One of the cherished presumptions of the rabbis is that the Patriarchs observed the Torah even before it was given. It would have been simple enough to argue that no one could be expected to observe laws that had yet to be given. But the rabbis operated with a different set of expectations. For the rabbis, the Torah represented eternal truths and timeless practices that define the apotheosis of human behavior. Hence, it was inconceivable to the rabbis that Abraham, Isaac, and Jacob would have behaved in any way contrary to the laws given to Moses half a millennium later. Thus, for example, the rabbis note that when Abraham served the angelic guests whom he welcomed into his tent, he served them both dairy and meat dishes (Genesis 18:8) but he served the dairy dishes first, conforming to the rabbinic interpretation of the Torah.
Similarly, Italian Rabbi Ovadiah Seforno (1475–1550) explains that Isaac did not violate the Torah that prohibits the father from denying his firstborn son his birthright (Deuteronomy 21:16) even though that is precisely what Isaac did to Esav. Rather, Isaac complied with the Torah – as understood by the sages of the Talmud (Bava Batra 133b) – that allows for transferring the birthright to another son when the firstborn wickedly misbehaves. Indeed, Seforno points out, that is how the Biblical Book of Chronicles (I Chronicles 5:1) explains how Jacob could transfer the birthright away from his firstborn son Reuven: “when he defiled his father’s bed, his birthright was given to the sons of Joseph…”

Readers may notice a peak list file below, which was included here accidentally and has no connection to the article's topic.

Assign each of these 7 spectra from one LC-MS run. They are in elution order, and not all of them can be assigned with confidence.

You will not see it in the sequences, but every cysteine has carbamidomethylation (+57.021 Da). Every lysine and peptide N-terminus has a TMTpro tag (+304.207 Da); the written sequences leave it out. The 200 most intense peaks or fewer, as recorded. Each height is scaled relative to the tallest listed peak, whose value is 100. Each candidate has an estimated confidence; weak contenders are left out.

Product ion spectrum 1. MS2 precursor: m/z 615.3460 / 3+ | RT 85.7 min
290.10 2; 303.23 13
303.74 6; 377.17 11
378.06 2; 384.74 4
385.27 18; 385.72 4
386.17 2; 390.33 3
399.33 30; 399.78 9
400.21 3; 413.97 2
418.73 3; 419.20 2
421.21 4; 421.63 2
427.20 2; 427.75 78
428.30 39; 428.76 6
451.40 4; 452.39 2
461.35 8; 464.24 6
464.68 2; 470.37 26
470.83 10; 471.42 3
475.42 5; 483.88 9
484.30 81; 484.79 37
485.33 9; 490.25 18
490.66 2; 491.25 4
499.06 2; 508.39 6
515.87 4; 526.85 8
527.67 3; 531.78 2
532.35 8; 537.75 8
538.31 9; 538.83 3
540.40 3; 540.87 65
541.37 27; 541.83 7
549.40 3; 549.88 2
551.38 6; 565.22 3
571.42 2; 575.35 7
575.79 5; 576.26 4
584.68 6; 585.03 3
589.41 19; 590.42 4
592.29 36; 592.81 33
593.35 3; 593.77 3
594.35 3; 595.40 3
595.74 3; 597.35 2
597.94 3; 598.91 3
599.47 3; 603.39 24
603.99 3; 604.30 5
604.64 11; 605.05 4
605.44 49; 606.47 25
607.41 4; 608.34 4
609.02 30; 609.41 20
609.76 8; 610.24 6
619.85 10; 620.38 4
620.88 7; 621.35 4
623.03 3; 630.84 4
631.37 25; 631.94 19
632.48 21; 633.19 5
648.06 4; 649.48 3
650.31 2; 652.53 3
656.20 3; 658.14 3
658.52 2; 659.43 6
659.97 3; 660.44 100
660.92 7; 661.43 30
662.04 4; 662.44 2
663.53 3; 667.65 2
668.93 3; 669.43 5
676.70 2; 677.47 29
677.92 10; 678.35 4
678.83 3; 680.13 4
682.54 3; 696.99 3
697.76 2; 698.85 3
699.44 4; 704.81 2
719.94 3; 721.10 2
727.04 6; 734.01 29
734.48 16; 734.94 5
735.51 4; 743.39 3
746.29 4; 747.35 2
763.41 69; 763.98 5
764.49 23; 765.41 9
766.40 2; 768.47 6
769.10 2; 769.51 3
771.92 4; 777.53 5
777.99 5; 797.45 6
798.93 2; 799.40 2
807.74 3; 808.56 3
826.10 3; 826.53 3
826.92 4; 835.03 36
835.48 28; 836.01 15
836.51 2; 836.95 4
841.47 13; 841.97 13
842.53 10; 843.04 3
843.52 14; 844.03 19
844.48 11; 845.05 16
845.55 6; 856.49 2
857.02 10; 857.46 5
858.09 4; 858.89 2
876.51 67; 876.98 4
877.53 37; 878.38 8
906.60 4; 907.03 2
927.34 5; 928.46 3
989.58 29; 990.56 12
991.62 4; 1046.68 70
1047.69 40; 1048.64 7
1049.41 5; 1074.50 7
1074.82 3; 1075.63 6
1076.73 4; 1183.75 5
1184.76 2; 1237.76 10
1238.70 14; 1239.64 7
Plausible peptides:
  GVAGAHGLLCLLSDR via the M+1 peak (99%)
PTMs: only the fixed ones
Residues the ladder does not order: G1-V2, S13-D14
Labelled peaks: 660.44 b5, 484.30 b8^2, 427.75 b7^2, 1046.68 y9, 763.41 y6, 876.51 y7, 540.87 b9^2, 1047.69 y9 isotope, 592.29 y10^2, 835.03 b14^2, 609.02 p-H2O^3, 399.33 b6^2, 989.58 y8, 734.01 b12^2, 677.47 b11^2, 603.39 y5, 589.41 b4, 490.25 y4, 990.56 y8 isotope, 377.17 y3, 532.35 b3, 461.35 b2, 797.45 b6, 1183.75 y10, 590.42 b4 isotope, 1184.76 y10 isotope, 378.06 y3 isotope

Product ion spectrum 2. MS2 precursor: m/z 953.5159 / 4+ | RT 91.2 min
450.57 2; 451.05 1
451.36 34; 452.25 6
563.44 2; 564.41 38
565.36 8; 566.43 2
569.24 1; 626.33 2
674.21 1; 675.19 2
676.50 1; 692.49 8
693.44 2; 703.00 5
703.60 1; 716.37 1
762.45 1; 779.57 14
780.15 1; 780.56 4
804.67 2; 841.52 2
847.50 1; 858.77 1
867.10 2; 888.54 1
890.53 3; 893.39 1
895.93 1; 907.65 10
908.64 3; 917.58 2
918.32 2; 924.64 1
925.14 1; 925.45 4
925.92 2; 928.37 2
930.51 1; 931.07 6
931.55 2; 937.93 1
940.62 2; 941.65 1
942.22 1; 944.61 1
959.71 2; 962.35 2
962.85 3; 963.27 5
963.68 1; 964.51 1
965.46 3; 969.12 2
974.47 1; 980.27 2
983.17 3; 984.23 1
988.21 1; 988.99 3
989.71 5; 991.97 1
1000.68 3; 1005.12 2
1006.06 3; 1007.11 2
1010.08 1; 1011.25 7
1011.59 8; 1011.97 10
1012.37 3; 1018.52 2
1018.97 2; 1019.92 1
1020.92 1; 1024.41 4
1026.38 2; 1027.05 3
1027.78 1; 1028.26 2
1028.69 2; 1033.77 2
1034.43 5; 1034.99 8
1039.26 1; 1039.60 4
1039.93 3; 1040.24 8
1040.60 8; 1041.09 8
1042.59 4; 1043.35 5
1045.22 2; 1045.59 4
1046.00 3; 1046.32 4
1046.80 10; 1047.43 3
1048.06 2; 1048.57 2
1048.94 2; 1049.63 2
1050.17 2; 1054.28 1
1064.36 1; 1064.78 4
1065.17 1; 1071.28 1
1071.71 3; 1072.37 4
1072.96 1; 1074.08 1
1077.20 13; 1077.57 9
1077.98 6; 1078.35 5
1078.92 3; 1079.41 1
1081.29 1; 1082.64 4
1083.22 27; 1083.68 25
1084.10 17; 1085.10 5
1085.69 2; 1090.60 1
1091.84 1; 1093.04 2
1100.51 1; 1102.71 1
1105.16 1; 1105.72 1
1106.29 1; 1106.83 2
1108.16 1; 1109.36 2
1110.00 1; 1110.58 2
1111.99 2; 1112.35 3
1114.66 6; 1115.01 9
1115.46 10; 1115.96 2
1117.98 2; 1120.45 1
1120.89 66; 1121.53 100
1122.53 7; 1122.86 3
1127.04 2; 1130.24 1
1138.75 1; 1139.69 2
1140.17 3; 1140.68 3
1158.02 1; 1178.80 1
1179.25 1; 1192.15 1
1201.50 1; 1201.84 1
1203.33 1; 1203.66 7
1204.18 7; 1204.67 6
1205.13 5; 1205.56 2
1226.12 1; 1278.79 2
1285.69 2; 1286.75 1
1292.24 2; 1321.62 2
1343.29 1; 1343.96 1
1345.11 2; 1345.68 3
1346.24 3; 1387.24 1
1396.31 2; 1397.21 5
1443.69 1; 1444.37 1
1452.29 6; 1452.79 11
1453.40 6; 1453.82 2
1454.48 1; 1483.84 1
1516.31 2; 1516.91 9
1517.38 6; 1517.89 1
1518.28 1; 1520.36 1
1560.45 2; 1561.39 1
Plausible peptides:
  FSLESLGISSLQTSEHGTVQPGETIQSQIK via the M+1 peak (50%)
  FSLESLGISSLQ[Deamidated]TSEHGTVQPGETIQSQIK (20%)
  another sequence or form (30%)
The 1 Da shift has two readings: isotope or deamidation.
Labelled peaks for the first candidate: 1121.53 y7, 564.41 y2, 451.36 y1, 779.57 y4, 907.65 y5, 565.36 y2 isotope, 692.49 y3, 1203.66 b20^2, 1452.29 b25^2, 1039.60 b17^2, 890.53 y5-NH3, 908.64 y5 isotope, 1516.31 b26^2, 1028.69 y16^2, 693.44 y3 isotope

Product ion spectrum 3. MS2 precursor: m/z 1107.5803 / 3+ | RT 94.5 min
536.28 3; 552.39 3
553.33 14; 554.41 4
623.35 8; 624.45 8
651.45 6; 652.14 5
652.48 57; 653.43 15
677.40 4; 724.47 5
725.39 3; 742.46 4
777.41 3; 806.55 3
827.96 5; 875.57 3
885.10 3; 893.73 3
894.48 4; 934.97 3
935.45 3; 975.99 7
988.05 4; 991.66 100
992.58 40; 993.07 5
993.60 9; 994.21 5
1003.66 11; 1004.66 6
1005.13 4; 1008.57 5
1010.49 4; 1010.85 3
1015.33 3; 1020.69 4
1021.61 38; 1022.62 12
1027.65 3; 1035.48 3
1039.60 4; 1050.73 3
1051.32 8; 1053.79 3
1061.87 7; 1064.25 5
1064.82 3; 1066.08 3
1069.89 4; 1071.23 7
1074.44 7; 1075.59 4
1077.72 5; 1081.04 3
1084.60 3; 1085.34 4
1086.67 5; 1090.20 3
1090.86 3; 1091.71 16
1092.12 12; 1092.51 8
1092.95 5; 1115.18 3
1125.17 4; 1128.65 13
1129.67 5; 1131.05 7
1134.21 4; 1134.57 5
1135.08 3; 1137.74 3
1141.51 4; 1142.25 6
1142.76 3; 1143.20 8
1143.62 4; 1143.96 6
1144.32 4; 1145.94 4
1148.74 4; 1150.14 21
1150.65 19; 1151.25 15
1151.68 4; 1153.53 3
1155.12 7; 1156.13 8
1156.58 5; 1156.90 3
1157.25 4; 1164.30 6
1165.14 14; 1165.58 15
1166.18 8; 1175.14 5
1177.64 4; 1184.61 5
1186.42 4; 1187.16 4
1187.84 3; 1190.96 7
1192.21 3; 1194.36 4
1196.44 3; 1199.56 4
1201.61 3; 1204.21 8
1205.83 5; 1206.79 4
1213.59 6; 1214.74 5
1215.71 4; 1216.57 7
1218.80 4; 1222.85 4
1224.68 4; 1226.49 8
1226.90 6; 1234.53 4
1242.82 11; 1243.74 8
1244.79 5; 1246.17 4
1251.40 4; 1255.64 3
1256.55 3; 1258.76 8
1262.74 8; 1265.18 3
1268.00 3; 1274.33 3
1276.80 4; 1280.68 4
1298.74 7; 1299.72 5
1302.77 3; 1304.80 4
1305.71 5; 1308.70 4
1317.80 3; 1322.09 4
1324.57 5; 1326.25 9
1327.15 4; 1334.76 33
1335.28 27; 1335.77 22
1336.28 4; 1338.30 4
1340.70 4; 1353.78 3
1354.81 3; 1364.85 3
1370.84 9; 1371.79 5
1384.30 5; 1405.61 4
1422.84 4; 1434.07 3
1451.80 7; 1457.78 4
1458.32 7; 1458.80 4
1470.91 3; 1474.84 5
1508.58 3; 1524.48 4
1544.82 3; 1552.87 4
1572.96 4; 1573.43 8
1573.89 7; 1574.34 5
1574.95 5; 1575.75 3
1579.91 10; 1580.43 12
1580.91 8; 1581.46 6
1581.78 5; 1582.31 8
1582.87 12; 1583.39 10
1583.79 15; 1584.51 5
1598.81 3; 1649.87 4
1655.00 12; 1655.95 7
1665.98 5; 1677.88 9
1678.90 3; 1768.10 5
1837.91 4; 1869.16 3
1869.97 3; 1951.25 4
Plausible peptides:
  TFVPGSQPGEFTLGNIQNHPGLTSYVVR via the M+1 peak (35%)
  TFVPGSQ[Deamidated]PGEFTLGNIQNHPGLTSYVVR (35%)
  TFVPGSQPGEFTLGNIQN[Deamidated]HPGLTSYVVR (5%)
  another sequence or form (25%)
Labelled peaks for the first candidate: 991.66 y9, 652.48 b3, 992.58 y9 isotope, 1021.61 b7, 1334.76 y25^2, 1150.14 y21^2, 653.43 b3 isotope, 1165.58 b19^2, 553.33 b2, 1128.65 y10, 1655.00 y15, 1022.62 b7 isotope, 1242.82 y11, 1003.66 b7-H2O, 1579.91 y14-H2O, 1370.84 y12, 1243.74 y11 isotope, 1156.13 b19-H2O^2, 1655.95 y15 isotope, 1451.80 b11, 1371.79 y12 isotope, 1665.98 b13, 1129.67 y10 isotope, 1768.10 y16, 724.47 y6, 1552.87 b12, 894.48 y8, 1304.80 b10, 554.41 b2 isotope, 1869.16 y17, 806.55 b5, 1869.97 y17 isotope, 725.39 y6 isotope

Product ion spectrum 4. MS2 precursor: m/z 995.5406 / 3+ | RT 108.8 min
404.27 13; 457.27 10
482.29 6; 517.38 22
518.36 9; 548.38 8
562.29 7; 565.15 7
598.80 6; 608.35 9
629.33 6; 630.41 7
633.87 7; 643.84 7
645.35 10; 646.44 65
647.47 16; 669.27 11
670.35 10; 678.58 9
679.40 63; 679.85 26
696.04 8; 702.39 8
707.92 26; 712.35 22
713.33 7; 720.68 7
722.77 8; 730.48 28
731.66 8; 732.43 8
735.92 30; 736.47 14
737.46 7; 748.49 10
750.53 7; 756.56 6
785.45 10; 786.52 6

As much as a way of justifying a questionable rabbinic assumption, there is another lesson to be learned. Contemporary society is obsessed with “rights,” understood as some kind of entitlement. (The United Nations counts thirty, but others count many more.) By virtue of who I am I deserve certain advantages. But the rabbis were obsessed with duties, obligations to perform. And those who fail to perform these duties get nothing and should expect nothing. The birthright is not automatic. It had to be earned. The firstborn qualified for the birthright by virtue of being the oldest. But the firstborn does not get the birthright unless he merited it.
Perhaps the rabbis were on to something by defending an anachronism. What defines who we are should not be the attitude that “others owe me” but that “I owe others.”